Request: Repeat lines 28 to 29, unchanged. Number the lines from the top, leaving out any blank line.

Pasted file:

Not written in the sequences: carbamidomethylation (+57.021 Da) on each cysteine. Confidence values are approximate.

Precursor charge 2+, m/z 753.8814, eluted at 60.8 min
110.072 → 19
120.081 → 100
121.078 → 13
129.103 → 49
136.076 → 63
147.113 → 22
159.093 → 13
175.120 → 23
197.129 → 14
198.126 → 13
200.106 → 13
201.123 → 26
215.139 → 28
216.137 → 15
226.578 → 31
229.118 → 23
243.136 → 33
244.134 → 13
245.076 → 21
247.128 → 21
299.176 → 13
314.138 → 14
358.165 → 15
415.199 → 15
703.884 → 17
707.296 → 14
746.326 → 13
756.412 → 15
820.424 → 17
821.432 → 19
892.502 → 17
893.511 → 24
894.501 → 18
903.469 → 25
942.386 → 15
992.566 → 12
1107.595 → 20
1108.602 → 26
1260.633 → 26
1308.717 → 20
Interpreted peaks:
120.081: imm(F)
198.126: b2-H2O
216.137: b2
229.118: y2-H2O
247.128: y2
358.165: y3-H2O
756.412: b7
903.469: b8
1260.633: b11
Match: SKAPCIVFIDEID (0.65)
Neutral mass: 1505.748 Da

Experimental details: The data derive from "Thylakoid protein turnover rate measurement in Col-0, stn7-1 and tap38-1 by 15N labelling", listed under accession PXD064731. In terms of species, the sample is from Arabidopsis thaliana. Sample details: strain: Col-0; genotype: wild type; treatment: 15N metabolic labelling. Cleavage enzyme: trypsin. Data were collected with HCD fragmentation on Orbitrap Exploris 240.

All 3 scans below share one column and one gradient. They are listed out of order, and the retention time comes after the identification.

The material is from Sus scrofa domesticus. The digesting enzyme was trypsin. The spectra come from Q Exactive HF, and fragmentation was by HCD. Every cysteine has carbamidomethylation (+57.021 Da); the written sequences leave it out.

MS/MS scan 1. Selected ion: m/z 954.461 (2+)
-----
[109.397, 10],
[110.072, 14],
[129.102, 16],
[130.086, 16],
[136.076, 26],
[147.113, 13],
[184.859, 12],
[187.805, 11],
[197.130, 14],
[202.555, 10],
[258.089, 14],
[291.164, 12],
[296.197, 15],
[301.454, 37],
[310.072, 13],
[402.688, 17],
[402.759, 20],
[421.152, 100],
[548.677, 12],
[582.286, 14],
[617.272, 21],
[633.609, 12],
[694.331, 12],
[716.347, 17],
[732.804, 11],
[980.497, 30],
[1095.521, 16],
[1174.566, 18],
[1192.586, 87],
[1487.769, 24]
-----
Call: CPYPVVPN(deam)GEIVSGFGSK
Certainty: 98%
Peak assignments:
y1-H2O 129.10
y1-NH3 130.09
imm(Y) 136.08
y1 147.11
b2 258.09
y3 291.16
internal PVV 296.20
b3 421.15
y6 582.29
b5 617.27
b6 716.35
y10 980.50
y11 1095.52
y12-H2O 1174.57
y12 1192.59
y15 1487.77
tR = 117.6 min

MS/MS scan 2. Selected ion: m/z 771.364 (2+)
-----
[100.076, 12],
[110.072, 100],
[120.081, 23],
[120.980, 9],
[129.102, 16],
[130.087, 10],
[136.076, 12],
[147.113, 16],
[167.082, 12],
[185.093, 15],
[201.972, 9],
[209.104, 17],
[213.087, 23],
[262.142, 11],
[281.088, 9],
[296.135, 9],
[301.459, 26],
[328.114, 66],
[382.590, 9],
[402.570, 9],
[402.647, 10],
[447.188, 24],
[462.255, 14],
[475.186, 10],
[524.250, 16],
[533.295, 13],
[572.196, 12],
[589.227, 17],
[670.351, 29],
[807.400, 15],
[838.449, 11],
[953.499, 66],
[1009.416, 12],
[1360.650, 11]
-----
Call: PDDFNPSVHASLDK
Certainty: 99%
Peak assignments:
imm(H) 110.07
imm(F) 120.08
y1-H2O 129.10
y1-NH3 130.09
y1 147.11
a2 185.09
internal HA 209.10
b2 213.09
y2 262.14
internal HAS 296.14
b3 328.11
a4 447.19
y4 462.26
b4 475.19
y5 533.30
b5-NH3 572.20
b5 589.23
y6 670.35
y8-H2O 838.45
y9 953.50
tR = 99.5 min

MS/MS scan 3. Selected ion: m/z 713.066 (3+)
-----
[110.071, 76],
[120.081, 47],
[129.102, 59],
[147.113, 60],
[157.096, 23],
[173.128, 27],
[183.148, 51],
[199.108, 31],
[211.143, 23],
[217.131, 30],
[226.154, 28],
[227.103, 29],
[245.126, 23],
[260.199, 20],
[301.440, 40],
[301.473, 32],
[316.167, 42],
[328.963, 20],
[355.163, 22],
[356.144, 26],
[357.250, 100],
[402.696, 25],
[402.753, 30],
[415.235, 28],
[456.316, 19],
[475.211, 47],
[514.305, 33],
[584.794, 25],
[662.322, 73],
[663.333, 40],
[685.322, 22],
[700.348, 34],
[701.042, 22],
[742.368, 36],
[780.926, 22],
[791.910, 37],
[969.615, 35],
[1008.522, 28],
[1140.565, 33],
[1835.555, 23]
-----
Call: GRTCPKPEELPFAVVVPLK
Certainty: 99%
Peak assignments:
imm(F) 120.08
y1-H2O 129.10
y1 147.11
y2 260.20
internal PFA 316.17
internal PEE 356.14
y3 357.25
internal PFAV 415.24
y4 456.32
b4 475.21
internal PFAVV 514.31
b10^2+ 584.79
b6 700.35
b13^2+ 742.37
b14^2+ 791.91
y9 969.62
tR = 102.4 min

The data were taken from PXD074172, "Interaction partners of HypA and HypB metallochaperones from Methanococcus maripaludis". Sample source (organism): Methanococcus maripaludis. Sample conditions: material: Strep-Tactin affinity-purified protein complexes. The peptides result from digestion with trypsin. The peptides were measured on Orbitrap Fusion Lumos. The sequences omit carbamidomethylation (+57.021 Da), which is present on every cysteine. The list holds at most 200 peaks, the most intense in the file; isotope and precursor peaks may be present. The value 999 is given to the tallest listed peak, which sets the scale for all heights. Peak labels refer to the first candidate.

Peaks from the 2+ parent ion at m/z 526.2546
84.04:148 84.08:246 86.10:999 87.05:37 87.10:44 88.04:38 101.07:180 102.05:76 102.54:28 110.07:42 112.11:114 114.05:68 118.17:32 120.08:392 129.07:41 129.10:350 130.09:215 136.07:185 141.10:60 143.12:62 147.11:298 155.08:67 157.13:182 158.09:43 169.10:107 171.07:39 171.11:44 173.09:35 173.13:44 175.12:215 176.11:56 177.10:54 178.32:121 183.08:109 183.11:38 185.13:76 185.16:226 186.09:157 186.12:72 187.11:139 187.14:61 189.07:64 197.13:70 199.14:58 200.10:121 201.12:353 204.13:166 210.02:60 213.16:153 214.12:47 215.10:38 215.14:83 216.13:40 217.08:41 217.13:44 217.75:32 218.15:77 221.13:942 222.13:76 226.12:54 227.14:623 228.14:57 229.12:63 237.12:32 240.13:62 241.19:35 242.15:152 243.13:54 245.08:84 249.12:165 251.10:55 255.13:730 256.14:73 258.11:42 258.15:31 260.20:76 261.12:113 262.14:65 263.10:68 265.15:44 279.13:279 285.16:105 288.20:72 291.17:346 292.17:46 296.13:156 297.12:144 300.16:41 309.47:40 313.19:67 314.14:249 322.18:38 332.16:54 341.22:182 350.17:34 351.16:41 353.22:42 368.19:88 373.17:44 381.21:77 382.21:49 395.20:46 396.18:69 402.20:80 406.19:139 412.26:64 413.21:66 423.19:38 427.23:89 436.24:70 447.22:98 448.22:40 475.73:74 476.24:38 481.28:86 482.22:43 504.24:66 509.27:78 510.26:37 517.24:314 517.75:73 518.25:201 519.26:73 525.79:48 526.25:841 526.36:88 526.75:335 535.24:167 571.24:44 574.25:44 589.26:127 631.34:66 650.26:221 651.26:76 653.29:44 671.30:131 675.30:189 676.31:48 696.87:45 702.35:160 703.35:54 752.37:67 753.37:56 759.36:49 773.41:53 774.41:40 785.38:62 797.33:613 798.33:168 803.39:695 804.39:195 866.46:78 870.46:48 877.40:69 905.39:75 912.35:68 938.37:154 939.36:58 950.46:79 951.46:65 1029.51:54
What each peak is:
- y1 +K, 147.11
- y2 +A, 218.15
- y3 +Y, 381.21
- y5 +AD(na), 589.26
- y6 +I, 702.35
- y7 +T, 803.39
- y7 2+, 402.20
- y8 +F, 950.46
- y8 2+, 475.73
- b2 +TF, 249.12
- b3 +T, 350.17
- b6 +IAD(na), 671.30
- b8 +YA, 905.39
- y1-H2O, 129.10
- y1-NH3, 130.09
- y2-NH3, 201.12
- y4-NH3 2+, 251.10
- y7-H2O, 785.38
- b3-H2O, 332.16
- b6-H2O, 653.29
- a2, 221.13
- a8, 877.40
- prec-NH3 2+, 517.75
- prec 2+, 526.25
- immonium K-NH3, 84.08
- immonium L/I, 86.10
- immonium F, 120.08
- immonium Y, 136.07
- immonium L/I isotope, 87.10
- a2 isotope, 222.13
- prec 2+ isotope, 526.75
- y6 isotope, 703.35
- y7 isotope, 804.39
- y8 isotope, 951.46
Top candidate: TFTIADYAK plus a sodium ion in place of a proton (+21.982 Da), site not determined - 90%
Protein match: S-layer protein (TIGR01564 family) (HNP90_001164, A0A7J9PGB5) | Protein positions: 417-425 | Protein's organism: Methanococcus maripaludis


707.296 → 14
746.326 → 13